The information from the scan is sent to a planning computer. Your radiotherapy team use this to work out the precise dose and area of your treatment.

The radiotherapy team measured and fitted the mask and did scans to work out exactly where they wanted to aim the radiotherapy.


Someone having a CT scan

Having a CT scan

A radiographer explains how a CT scan works, and Jyoti talks about her experience.

About our cancer information videos

Having a CT scan

A radiographer explains how a CT scan works, and Jyoti talks about her experience.

About our cancer information videos

Radiotherapy moulds and masks

You may need to have a mould or mask made before radiotherapy planning starts. This is to help you stay still and in the correct position during your radiotherapy. Moulds keep a leg, arm, or other body part still during planning and treatment. Masks may be used for people having radiotherapy to the brain, head or neck.

Moulds and masks are made of a plastic mesh. The mesh is warmed and put on to your face or other body part, so that the plastic gently moulds to fit the area being treated. Your mould or mask should fit tightly, but it should not be uncomfortable. The mesh takes a few minutes to harden. It is then taken off and is ready to be used when you have your treatment.

You may feel very nervous or claustrophobic if you have to wear a mask for treatment. But remember, you only wear it for short periods of time during planning and your radiotherapy. You can breathe normally while you are wearing it.

Most people cope well with the support of the radiotherapy team. If you are worried or uncomfortable, let them know so they can help you. Sometimes your doctor can give you medication to take before the treatment to help you relax. But this is not usually needed.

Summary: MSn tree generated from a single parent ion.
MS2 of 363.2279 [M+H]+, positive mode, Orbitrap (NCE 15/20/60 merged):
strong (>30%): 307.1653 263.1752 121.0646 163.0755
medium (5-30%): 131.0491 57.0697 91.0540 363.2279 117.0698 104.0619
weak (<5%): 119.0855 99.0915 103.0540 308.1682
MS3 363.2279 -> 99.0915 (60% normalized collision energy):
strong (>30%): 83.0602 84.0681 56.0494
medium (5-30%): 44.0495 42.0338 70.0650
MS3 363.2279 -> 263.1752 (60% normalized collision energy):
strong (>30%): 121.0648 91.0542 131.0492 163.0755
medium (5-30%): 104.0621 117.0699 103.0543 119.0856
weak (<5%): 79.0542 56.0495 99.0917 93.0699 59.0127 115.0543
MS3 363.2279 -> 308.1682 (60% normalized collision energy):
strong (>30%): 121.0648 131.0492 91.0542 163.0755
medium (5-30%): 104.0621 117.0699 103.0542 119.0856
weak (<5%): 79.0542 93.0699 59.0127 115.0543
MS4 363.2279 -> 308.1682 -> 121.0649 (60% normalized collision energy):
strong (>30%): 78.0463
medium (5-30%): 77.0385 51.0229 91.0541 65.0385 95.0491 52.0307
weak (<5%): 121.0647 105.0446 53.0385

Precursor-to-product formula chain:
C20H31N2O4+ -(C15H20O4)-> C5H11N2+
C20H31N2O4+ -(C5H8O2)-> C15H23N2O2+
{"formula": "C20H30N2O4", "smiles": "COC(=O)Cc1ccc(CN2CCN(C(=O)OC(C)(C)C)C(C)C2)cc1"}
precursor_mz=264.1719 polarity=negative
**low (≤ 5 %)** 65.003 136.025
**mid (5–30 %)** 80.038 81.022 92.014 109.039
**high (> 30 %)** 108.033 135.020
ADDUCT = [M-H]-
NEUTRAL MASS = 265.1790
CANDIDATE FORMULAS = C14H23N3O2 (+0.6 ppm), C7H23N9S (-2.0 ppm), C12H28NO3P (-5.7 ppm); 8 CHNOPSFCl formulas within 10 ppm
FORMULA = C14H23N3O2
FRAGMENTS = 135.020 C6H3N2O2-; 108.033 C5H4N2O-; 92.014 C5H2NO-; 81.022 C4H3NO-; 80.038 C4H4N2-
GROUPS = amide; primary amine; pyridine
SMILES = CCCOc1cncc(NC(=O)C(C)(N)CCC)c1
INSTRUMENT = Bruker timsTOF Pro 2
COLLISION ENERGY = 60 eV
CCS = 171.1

It was a very unusual experience. You had to lie really still while they put warm plastic on your face. And it moulded exactly to your features.


Skin markings

You may have markings made on your skin to help the radiographers position you accurately for treatment.

Usually, tiny permanent markings are made in the same way as a tattoo. The marks are the size of a pinpoint and are only made with your permission. It can be a little uncomfortable while they are being made, but it makes sure that the treatment is directed accurately. If you have a mould or mask, the marks may be made on this.

If you are concerned about having permanent marks, let your radiographers know. They can discuss other options with you.

Back to Radiotherapy explained

What is radiotherapy?

Radiotherapy uses high-energy rays to destroy cancer cells. This treatment is used to cure some types of cancer or to relieve symptoms.

Before your radiotherapy

Before you start radiotherapy, your team will explain what your treatment involves and how it may affect you.

Masks for radiotherapy

During most types of radiotherapy to the brain, head or neck, you wear a mask to help you keep still.

Your radiotherapy team

You will meet many different specialists from your radiotherapy team. You may see them before, during and after radiotherapy treatment.

After your radiotherapy

It can take time to recover from radiotherapy. Support is there if you have any problems.